The difference in fitness

Many stereotypes influence the way men and women work out.

The main floor of Ball State University’s Student Recreation and Wellness Center is pretty quiet on a Thursday afternoon. Four people—three women and one man—do cardio exercises on the machines that line the walls. They walk on the treadmill, use the elliptical, and listen to music through headphones—a pretty typical sight.

But take a trip down the stairs to the weight room, and it’s an entirely new world. First of all, it’s darker than the main floor. Maybe it’s the amount of people in the room, but the space feels smaller, more cramped. A swarm of roughly 20 men crowd the room, some lifting free weights and some using machines. It’s hard not to notice that there aren’t many women.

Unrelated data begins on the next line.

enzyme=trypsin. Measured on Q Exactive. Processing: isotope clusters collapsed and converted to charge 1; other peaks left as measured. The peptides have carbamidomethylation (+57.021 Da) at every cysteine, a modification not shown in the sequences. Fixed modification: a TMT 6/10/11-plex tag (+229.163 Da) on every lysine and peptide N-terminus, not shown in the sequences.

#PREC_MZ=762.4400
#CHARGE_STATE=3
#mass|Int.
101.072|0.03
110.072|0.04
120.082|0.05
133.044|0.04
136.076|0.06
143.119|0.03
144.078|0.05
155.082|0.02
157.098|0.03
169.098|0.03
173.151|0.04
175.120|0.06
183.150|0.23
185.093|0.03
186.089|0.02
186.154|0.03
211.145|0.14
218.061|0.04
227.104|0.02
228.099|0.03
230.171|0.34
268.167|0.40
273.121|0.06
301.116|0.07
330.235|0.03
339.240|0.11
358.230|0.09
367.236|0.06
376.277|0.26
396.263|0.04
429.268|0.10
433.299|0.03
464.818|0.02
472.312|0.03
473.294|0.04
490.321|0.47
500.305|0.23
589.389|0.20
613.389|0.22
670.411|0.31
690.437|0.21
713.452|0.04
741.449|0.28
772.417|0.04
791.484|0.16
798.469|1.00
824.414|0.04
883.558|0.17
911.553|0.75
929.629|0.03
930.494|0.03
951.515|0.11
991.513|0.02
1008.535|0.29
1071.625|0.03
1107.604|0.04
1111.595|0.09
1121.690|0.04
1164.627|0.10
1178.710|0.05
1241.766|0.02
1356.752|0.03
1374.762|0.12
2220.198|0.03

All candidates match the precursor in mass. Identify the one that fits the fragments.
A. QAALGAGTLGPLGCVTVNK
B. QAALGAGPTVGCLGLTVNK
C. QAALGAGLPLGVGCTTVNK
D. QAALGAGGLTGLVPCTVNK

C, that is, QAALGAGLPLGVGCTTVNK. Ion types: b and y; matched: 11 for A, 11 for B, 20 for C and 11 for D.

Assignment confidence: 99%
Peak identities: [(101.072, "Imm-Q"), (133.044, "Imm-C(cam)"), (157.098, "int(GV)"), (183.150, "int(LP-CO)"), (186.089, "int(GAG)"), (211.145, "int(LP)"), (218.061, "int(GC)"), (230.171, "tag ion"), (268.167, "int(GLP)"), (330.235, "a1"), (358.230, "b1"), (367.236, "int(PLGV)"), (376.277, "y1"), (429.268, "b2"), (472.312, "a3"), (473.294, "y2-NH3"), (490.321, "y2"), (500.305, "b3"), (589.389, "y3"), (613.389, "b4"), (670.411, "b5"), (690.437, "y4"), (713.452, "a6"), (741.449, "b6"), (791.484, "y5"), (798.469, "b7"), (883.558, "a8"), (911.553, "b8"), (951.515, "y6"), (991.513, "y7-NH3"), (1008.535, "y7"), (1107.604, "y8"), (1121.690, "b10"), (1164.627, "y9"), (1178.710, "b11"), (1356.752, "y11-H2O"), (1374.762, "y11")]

Madelyn Bitterling knows the feeling. As a Ball State freshman who frequents the Rec Center, Madelyn has experienced being the only girl in the weight room several times. She sometimes feels like she’s being watched. Many people feel like they can’t go to certain parts of the gym without drawing attention to their gender.

According to the Centers for Disease Control and Prevention, adults should get a recommended 75 minutes of aerobic activity a week, as well as at least two days of strength training. A distinction between men and women is not made, yet one trip to the gym, like the one at the Rec Center, makes the separation of genders obvious. Most men are in the weight room, and most women are on the treadmills.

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